The 7 Principles of Positive Money
Positive Money principles draw from what I’ve learned in my 60+ years on this planet, where money is a critical resource and one that is prized and rewarded. I wish I had these principles earlier in my life when money was a source of stress or limitation, and I didn’t know why. I would have felt more confident in having difficult financial conversations or managing money had I had a framework or set of principles like the ones listed below.
Each principle can stand on its own or work in tandem with others to help you make wise money decisions in real time. For example, a dear friend invites you out to dinner. You know they earn less than you do, so you make a mental note that you’ll pay the check. You might assume this is a Positive Money move. But is it? How often do you end up paying even if someone else invites you out or offers to pay? If so, what assumptions are you making? What would it look or feel like if you let them pay this time?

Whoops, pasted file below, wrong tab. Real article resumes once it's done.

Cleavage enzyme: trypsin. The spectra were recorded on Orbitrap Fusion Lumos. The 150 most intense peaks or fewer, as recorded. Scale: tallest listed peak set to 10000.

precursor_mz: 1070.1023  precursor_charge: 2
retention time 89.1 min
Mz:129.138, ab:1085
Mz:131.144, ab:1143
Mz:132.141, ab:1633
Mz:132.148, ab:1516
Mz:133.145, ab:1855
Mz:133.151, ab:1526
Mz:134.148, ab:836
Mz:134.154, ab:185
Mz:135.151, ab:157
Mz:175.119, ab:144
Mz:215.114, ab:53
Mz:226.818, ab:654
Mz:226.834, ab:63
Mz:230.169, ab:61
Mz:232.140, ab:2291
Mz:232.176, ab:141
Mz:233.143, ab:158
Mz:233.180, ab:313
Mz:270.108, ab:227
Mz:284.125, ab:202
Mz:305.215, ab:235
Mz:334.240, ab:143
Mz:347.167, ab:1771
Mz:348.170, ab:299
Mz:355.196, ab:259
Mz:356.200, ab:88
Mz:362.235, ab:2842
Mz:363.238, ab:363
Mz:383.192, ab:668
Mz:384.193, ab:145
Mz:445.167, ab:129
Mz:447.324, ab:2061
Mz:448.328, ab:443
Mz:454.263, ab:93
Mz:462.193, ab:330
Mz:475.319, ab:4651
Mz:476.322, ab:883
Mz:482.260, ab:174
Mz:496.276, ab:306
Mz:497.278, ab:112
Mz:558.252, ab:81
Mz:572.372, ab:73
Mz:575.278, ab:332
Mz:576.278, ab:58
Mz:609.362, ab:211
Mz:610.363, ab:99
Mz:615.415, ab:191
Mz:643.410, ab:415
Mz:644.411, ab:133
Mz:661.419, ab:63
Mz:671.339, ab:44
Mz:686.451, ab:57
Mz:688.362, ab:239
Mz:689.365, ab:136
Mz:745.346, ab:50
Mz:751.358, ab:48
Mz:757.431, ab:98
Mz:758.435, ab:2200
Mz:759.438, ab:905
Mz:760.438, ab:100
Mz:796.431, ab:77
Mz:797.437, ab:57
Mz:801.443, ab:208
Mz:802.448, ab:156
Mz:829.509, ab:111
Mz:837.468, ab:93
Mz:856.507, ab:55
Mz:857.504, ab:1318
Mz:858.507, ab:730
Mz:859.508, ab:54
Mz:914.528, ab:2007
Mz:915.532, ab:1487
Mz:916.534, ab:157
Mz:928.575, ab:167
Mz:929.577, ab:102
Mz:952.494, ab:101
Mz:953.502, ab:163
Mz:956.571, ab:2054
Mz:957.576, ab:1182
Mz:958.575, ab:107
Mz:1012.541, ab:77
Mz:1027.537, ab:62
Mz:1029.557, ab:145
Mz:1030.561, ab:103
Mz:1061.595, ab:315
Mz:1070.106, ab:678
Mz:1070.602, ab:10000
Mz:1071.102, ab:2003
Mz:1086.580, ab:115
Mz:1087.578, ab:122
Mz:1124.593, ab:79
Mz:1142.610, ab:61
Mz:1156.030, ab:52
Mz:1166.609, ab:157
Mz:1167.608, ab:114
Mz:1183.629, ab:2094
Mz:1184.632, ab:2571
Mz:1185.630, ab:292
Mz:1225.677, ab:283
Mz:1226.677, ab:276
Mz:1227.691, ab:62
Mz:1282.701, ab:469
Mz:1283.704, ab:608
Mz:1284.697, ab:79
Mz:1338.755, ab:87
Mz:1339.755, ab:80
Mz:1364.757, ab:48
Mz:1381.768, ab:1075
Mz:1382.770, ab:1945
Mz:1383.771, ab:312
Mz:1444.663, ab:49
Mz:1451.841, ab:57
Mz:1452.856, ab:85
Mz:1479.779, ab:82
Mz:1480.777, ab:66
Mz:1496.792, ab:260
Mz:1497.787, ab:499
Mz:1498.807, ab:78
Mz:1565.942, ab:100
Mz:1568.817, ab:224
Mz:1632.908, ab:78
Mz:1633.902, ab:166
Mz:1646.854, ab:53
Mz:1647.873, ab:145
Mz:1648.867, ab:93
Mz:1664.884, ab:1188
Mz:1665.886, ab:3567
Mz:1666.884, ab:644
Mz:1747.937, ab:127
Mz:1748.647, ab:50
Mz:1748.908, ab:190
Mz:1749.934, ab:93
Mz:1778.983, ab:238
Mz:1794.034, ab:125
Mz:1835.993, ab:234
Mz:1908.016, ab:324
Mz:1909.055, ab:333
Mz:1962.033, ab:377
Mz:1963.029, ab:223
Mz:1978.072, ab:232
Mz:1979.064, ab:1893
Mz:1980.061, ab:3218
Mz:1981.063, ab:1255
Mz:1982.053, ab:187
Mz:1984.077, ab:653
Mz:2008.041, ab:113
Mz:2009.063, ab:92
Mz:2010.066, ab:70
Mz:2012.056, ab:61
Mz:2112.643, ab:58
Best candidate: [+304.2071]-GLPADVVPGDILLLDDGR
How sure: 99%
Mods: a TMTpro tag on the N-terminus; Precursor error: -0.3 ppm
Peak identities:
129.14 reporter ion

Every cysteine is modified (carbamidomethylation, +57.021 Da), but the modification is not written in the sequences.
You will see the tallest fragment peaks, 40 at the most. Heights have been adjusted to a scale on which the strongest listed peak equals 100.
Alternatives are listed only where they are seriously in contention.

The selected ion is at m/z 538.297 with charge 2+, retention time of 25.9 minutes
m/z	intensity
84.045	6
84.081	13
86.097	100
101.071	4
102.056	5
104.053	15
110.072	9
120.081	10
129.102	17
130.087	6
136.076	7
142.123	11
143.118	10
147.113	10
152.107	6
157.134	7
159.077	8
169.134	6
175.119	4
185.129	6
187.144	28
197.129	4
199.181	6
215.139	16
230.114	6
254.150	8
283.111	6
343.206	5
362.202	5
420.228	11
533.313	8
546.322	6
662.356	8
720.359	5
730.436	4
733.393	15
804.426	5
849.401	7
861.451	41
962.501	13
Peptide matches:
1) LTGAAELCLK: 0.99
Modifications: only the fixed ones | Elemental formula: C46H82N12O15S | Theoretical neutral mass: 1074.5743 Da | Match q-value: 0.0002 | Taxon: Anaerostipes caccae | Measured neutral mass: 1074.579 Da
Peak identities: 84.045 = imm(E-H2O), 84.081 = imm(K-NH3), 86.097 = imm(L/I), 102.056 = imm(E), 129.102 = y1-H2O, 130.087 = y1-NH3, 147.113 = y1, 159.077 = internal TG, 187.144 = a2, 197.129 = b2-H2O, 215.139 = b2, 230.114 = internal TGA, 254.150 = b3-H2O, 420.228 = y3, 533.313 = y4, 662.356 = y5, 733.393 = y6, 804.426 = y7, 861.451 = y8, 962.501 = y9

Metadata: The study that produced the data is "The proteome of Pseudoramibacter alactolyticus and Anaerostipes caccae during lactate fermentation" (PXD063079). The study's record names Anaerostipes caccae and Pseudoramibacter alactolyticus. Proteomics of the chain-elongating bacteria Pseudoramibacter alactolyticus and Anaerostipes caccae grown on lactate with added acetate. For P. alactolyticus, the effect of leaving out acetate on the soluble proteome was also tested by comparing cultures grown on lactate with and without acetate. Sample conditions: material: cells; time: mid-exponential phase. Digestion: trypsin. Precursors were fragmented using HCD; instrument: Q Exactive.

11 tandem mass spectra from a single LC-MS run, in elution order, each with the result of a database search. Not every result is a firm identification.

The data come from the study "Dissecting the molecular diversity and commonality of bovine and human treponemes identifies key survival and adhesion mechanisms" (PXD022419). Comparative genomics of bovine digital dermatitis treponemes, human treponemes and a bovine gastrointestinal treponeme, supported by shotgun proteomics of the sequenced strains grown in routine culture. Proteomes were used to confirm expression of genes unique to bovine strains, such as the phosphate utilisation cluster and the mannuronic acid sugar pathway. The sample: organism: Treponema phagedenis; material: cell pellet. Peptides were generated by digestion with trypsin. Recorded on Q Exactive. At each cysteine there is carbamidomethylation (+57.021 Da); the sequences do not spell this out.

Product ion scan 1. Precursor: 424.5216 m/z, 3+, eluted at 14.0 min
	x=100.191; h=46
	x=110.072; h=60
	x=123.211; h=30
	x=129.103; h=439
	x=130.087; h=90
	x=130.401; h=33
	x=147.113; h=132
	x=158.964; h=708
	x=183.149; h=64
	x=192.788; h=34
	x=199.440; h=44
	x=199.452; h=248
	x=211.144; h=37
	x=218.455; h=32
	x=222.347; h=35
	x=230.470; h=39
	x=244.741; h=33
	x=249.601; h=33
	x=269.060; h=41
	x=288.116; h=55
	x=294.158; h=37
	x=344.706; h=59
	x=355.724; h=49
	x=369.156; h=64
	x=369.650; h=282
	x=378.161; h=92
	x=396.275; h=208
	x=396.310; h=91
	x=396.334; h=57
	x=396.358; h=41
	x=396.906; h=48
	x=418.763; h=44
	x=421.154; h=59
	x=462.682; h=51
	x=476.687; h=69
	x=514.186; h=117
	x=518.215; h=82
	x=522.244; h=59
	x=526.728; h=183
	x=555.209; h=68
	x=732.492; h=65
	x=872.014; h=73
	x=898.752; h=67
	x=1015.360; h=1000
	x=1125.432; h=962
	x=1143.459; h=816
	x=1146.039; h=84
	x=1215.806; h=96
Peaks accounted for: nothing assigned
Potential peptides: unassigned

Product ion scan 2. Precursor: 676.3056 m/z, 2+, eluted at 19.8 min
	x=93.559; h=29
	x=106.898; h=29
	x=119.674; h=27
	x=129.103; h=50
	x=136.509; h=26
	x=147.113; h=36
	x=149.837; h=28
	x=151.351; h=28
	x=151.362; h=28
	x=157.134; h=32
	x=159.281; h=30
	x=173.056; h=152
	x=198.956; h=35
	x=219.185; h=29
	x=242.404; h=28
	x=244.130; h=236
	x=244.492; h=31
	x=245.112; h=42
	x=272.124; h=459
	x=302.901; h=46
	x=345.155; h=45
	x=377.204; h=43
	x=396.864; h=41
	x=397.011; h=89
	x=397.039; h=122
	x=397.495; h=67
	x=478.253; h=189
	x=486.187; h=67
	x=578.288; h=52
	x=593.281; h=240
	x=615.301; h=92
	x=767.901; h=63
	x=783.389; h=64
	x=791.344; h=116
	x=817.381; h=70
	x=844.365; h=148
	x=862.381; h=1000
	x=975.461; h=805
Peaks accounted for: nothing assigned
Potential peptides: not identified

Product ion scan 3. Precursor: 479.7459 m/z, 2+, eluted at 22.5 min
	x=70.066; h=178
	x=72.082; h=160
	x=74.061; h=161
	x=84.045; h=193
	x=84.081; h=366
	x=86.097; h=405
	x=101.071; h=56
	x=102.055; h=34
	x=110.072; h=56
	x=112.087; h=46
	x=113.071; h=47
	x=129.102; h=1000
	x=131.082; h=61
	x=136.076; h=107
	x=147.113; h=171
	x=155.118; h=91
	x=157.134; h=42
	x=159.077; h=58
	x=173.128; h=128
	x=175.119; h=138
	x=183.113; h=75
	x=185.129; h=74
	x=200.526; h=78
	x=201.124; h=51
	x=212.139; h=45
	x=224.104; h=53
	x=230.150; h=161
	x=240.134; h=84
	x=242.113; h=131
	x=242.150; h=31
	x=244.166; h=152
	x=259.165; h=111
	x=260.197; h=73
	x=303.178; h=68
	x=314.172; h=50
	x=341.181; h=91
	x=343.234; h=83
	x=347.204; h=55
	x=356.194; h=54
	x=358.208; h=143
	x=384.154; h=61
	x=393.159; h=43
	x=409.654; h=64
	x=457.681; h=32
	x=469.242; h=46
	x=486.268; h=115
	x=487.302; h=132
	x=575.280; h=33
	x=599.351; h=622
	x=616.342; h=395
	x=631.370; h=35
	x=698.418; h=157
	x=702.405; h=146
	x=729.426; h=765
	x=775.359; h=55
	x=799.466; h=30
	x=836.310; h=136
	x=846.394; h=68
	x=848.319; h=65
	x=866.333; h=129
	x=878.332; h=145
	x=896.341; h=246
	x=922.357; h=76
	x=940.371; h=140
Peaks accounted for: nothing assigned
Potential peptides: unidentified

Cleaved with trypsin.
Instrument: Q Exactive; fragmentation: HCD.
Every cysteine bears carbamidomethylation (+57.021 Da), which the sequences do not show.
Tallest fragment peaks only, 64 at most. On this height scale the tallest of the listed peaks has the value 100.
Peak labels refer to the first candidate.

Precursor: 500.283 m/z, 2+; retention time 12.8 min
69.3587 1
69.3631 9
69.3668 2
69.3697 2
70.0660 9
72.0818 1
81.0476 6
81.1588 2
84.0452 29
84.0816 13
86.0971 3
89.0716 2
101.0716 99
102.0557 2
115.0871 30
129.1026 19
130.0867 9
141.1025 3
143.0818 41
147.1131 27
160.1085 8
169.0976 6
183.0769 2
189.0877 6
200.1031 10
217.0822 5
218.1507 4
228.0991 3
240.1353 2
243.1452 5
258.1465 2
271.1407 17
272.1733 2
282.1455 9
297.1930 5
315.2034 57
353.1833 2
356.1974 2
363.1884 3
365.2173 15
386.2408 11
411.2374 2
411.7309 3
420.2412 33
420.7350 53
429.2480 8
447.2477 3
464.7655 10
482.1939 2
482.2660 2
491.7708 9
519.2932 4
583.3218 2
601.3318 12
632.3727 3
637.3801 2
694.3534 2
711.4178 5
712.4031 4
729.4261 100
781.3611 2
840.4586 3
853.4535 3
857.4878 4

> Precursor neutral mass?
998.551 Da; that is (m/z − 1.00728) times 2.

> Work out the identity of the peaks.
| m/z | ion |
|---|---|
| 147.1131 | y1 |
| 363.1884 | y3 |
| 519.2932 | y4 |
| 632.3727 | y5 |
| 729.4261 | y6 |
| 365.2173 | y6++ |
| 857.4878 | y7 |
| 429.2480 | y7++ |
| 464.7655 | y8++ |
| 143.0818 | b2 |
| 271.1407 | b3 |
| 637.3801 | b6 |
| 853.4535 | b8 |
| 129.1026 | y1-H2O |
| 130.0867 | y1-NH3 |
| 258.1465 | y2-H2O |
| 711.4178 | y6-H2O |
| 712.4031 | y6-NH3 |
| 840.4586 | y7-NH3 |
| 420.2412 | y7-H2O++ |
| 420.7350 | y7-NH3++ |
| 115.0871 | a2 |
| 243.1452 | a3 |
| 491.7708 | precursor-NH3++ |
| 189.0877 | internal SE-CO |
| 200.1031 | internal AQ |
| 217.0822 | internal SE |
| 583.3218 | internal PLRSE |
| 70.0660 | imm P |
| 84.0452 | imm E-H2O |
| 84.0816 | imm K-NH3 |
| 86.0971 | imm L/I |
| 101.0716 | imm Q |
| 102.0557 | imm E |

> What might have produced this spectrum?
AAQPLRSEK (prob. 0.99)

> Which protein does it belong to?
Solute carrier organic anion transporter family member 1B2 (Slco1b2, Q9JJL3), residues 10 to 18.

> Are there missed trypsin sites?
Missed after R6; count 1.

I offer this example because assuming you’ll pay for others, even when they invite you out, can rob them of the joy of giving or enabling. Also, as generous as you are or like to be, there may be part of you that finds it difficult to receive. In this case, you could clarify expectations. If your friend insists on paying for both of you, say thank you without qualification and notice how you feel. It can take a while to build the muscle of receiving, especially if you don’t use it much.
The following is a list of the principles. You’ll learn how to use them in the next section under process.
Positive Money is…
1. A choice. When you choose Positive Money, you choose a relationship with money driven by love rather than fear.
2. Generational. When you’re aware of the beliefs and behaviors you inherit and pass along, you’re more intentional about your actions today.
3. Serves a higher good. When you’re grounded by a higher good, you have the interests and needs of others in mind.
4. Aligns head, heart, and habit. When your thoughts, feelings, and actions related to money are aligned, you experience ease and flow.
5. An act of giving and receiving. When you give and receive equally, you experience the power of connection.
6. Causes no harm. When you understand how your money choices cause harm to yourself and others, you take action to mitigate that harm.
7. A practice. When you practice Positive Money, you apply the principles to daily financial decisions with mindfulness and compassion.